The stories in our newswire this week are part of our annual Women in Security special report. When I interviewed Bodil Sonesson, VP global sales for Axis Communications, we were talking about her work outside of Axis, as a member of the board of directors of a public company based in Norway. I was interested to learn that public companies in Norway are required to have a certain percentage of women on their corporate boards.
Sonesson said that she was recruited for the board. It wasn't easy, the headhunter told Sonesson, to find a woman with extensive experience with global sales and marketing and an advanced business degree. To find a woman who met that profile the headhunter told Sonesson, he just needed to "try harder."
"I wouldn't be on the board if it wasn't for that quota," she said. "Once they found me, I had a chance. It was up to me to do a good job," she said.
The story reminded me of a joke we have at my house. When they were younger, my kids would open the refrigerator and without looking inside they'd say, "Mum, where's the butter?" I would remind them, that just because the butter, or whatever they're looking for, did not fall into their outstretched hand, it does not mean there's no butter in the fridge. Sometimes you need to take a few extra minutes and look around.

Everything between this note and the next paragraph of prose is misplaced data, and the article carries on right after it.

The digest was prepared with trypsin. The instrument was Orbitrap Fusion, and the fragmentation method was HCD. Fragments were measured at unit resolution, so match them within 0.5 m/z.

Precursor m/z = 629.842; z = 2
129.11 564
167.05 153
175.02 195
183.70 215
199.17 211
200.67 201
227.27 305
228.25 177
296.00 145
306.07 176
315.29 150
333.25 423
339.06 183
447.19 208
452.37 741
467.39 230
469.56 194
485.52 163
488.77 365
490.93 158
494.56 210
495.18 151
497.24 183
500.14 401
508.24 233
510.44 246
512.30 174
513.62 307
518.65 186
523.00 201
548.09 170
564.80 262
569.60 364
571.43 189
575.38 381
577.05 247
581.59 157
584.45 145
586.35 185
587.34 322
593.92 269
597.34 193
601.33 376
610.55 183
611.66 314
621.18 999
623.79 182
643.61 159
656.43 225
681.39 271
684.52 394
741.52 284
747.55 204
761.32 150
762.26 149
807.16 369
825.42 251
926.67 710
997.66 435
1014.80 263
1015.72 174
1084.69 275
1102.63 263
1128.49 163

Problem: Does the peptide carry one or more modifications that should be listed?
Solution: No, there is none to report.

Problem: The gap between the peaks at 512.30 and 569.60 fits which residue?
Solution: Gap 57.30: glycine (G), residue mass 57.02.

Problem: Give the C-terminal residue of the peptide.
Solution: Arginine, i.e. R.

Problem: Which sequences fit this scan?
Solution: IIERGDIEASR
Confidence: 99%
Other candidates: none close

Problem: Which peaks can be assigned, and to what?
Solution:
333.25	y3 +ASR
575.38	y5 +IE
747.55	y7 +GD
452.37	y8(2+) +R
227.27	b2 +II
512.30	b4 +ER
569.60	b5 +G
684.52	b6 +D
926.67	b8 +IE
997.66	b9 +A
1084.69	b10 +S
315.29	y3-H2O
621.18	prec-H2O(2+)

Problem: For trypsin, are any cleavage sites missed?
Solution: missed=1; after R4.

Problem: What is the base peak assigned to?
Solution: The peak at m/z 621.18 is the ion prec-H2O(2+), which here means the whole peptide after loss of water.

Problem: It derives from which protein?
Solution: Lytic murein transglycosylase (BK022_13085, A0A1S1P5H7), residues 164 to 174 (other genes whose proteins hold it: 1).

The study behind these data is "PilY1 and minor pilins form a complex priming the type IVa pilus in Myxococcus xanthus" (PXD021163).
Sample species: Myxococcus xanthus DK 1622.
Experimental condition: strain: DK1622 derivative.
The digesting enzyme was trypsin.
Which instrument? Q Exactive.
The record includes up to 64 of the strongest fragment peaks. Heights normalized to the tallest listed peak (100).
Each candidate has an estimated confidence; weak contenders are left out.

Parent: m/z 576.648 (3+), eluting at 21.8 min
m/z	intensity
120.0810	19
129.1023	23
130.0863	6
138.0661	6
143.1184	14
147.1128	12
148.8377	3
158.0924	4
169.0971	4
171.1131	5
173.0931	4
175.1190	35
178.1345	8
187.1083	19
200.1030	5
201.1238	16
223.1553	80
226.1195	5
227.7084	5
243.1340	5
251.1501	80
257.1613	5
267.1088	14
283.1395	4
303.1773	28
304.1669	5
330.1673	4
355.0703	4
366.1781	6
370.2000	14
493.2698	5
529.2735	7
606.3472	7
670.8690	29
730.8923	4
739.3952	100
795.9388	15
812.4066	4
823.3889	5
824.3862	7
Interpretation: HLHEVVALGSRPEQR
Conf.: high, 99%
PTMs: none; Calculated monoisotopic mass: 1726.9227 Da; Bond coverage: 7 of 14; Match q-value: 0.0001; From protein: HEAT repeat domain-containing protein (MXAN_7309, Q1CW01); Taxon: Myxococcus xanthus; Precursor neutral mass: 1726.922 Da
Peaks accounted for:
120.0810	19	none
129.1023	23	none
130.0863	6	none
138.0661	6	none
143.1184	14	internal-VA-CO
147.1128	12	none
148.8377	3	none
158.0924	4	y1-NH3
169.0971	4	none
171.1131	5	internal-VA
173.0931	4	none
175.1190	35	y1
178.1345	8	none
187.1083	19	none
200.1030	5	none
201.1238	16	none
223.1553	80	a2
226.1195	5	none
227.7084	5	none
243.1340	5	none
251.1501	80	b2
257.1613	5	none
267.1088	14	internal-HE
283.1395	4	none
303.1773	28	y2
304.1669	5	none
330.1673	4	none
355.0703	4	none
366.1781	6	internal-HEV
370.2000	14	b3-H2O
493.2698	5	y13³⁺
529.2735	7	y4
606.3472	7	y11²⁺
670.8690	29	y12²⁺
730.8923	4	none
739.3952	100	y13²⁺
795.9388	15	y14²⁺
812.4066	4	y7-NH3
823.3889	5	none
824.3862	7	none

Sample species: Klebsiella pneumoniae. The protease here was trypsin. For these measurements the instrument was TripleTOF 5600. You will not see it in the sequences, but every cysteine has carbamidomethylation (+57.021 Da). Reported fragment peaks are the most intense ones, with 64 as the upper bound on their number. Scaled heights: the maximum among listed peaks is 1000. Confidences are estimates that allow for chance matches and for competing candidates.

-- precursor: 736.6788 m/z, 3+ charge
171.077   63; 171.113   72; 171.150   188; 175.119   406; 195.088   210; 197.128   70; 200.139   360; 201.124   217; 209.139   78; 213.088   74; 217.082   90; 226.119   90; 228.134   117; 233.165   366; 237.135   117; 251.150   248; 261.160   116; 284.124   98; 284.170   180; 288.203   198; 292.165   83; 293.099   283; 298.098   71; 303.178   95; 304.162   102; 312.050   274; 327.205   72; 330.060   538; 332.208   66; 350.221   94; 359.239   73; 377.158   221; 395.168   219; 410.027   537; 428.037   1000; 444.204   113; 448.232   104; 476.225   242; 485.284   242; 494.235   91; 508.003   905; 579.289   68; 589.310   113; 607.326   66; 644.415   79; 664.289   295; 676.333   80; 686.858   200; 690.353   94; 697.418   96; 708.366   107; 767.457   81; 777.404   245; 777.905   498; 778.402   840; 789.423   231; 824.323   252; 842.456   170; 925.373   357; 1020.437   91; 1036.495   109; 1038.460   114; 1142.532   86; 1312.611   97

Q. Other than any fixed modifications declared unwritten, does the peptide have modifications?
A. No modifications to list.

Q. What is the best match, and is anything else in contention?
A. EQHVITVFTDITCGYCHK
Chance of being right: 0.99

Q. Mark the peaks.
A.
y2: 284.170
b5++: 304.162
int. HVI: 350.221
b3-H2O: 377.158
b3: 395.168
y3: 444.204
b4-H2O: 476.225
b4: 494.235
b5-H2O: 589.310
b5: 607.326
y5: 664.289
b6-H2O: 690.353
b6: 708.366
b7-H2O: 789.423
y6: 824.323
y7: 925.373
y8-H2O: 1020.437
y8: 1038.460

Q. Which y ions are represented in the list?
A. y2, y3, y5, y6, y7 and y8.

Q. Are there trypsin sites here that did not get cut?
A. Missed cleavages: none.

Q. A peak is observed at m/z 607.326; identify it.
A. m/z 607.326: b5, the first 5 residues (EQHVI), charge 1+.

Sonesson, who oversees a global sales team that's grown eightfold under her leadership, said she believes diversity in the workplace is important, and advises recruiters she works with to "try harder" to find the right candidates for jobs.
Today there are more women than men on the corporate board where Sonesson is a director. And, yes, it's a profitable company that's doing well.
Trying harder to increase diversity of all kinds—gender, race, age, ethnicity, experience—makes good business sense. Think about it. Your shareholders may thank you.
This year we've profiled four leaders in our industry, Bodil Sonesson, Axis Communications VP global sales; Jill Lloyd, owner of Lloyd Security; Bethany Taylor, Dakota Security director of operations; Judy Randle, president of Central Montoring. Our Five Questions this month features Cassie Weaver, operations coordinator for Dakota Security. We also have a general news story about how security companies use social media which features three women: Rebecca Matson Purtz of director of business development for Matson Alarm; Alison Shiver, residential sales and marketing manager; and Kristin Milner, ADS director of marketing.